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Seminar Series: Odis Johnson, Associate Professor, African American Studies

Great Equalizers or Conduits of Inequality? A Counterfactual Analysis of Year-Round and 9-Month Schooling within Neighborhood Contexts
When Apr 28, 2014
from 12:00 PM to 01:00 PM
Where 0124B Cole Student Activities Building
Contact Name
Contact Phone 301-405-6403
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About the Talk

Persistent racial, SES and residential disparities in test-scores suggest schools fall short in serving as society’s great equalizers. Racial inequalities in achievement in particular have been shown in research to grow mostly while children are in school rather than prior to school enrollment or during the summer recess. However, these studies rarely consider the qualities of children’s neighborhoods as contributors to educational stratification, or use counterfactual modeling to strengthen causal inferences. In this study, I model neighborhood-based achievement growth using ECLS-K data within a novel counterfactual framework in which children attend year-round or 9-month schools. Nearest-neighbor stratified matching strategies are used in creating single and multiple-match files, as well as HLM for the detection of mean differences and modeling of nested data.  In contrast to previous investigations, I find that schooling is related to less racial inequality through the equalizing function of year-round schooling, most notably for African Americans. The pattern of relationships for neighborhood influences on test-score trajectories found in this analysis suggests that schools are essential to the delivery of neighborhood influences on test performances. The study concludes that schools may be greater equalizers according to race than previously thought, but simultaneously serve as conduits of neighborhood social disorganization’s more impressive stratifying effects.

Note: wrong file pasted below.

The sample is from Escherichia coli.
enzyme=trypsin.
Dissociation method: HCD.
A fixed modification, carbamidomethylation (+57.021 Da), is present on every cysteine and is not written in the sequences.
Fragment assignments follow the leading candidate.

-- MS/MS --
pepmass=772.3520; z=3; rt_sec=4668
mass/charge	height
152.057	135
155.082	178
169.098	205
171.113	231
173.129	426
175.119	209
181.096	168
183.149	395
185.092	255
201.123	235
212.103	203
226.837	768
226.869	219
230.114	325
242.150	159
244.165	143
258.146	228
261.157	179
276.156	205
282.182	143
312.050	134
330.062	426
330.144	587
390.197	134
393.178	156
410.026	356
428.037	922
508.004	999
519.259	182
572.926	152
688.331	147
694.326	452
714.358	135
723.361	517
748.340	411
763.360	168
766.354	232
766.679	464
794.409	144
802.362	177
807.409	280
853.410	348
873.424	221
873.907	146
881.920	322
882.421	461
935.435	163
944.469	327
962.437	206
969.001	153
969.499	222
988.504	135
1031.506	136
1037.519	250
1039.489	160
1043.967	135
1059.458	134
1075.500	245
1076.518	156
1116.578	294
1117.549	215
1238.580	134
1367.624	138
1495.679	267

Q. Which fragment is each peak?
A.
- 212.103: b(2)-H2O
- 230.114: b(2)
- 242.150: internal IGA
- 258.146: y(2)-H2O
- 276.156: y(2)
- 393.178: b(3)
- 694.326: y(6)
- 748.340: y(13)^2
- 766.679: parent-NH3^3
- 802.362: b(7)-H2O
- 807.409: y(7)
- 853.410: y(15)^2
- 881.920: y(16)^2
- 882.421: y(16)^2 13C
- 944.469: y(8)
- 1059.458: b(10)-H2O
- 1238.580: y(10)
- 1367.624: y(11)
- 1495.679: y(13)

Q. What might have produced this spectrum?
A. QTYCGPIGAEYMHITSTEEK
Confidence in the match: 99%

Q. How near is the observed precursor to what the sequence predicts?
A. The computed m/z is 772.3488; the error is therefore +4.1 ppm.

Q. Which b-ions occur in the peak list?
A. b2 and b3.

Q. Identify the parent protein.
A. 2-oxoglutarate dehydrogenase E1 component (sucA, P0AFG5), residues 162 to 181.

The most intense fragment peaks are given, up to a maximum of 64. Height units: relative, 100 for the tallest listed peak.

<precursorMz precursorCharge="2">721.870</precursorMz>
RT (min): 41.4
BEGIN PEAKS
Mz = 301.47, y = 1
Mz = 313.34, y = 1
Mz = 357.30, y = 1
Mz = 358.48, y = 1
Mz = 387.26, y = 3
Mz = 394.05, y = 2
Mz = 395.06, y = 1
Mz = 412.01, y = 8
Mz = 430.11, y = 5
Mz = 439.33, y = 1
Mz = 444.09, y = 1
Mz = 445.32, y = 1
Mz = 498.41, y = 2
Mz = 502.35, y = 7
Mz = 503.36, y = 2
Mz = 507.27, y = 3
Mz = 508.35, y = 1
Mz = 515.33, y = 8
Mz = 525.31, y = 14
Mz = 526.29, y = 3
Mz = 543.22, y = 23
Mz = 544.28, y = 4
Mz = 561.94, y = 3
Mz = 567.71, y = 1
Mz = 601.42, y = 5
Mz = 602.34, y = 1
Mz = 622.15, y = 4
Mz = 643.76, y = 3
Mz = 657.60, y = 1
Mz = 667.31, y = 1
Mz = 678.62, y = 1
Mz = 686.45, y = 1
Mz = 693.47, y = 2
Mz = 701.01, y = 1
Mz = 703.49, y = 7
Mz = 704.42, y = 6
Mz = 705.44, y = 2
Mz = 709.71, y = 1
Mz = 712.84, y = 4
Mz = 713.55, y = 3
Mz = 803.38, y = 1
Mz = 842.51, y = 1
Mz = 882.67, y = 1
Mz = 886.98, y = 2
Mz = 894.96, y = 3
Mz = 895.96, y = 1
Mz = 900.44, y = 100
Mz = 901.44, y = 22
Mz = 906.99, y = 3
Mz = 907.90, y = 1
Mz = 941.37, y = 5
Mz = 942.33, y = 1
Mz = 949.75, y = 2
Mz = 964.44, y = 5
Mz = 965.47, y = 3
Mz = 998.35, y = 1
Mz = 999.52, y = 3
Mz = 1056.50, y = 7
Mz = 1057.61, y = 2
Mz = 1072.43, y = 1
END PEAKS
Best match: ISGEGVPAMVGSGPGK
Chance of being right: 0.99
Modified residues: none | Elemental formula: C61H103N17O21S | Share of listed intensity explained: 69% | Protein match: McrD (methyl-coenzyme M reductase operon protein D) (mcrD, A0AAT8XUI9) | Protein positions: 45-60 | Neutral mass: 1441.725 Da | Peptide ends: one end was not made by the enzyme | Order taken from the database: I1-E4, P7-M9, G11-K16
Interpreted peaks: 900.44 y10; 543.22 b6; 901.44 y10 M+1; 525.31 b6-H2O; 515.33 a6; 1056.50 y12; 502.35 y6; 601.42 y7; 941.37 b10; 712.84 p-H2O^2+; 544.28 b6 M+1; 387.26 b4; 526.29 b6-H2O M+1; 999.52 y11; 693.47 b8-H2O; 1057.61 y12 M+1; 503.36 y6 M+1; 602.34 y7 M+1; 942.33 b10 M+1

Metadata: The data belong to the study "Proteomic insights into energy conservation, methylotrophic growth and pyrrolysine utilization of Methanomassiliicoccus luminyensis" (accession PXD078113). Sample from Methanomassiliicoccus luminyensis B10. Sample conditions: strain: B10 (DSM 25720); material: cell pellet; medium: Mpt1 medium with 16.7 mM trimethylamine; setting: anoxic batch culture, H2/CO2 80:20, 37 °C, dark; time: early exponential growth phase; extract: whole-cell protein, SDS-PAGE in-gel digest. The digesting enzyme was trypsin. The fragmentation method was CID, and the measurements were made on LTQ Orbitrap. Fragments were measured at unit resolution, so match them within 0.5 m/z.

About the Speaker

Odis Johnson

Dr. Odis Johnson, Jr., is Associate Professor and Chair of the Department of African American Studies in the College of Behavioral and Social Sciences at the University of Maryland, College Park. Dr. Johnson offers courses in program evaluation, policy analysis and urban / community sociology and has produced numerous peer-reviewed articles in the most selective scientific journals, book chapters, and externally funded grants. With funding from the National Science Foundation, American Educational Research Association, and the Spencer Foundation, Dr. Johnson has explored neighborhood influences on racial differences in children’s achievement, and linkages between neighborhood role modeling opportunities and adolescents’ masculine dispositions toward education. His evaluation of HUD urban relocation programs earned him the 2013 Outstanding Research Award from the American Educational Research Association, the field’s leading professional research organization. Dr. Johnson serves on the editorial boards of the Review of Educational Research and the Urban Review, and frequently advises governmental agencies and school systems in the evaluation of social programs, collection and analysis of data, and budget allocations.

Visit Professor Johnson's webpage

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